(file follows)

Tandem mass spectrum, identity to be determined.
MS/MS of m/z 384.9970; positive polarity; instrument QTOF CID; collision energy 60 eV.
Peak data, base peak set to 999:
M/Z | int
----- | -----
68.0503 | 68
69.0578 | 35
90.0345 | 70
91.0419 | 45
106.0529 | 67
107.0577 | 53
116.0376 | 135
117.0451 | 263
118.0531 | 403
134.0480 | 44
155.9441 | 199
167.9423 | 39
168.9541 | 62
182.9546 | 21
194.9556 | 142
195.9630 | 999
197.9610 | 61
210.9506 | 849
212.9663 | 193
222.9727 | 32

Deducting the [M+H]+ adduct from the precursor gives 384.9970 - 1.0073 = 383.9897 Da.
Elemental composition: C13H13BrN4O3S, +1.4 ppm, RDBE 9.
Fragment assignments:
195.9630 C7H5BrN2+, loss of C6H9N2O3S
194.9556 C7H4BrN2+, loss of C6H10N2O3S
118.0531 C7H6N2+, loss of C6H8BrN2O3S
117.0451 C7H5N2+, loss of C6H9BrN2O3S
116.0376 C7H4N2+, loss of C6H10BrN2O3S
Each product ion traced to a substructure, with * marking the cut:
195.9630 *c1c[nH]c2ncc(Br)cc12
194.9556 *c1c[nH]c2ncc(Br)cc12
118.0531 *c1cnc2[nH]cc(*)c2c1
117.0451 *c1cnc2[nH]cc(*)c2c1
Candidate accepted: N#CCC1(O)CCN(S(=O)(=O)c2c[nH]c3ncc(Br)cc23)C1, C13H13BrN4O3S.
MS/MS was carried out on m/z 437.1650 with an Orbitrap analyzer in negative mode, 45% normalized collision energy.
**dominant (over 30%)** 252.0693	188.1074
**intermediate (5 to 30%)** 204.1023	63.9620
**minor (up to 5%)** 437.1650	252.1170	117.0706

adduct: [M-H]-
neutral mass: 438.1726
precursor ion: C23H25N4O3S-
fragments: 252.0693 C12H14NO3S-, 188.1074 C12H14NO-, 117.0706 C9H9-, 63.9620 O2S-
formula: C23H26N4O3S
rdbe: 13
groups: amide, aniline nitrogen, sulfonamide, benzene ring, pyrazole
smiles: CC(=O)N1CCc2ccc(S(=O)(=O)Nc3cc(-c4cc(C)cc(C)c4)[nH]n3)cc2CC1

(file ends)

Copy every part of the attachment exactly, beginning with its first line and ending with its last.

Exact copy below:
Tandem mass spectrum, identity to be determined.
MS/MS of m/z 384.9970; positive polarity; instrument QTOF CID; collision energy 60 eV.
Peak data, base peak set to 999:
M/Z | int
----- | -----
68.0503 | 68
69.0578 | 35
90.0345 | 70
91.0419 | 45
106.0529 | 67
107.0577 | 53
116.0376 | 135
117.0451 | 263
118.0531 | 403
134.0480 | 44
155.9441 | 199
167.9423 | 39
168.9541 | 62
182.9546 | 21
194.9556 | 142
195.9630 | 999
197.9610 | 61
210.9506 | 849
212.9663 | 193
222.9727 | 32

Deducting the [M+H]+ adduct from the precursor gives 384.9970 - 1.0073 = 383.9897 Da.
Elemental composition: C13H13BrN4O3S, +1.4 ppm, RDBE 9.
Fragment assignments:
195.9630 C7H5BrN2+, loss of C6H9N2O3S
194.9556 C7H4BrN2+, loss of C6H10N2O3S
118.0531 C7H6N2+, loss of C6H8BrN2O3S
117.0451 C7H5N2+, loss of C6H9BrN2O3S
116.0376 C7H4N2+, loss of C6H10BrN2O3S
Each product ion traced to a substructure, with * marking the cut:
195.9630 *c1c[nH]c2ncc(Br)cc12
194.9556 *c1c[nH]c2ncc(Br)cc12
118.0531 *c1cnc2[nH]cc(*)c2c1
117.0451 *c1cnc2[nH]cc(*)c2c1
Candidate accepted: N#CCC1(O)CCN(S(=O)(=O)c2c[nH]c3ncc(Br)cc23)C1, C13H13BrN4O3S.
MS/MS was carried out on m/z 437.1650 with an Orbitrap analyzer in negative mode, 45% normalized collision energy.
**dominant (over 30%)** 252.0693	188.1074
**intermediate (5 to 30%)** 204.1023	63.9620
**minor (up to 5%)** 437.1650	252.1170	117.0706

adduct: [M-H]-
neutral mass: 438.1726
precursor ion: C23H25N4O3S-
fragments: 252.0693 C12H14NO3S-, 188.1074 C12H14NO-, 117.0706 C9H9-, 63.9620 O2S-
formula: C23H26N4O3S
rdbe: 13
groups: amide, aniline nitrogen, sulfonamide, benzene ring, pyrazole
smiles: CC(=O)N1CCc2ccc(S(=O)(=O)Nc3cc(-c4cc(C)cc(C)c4)[nH]n3)cc2CC1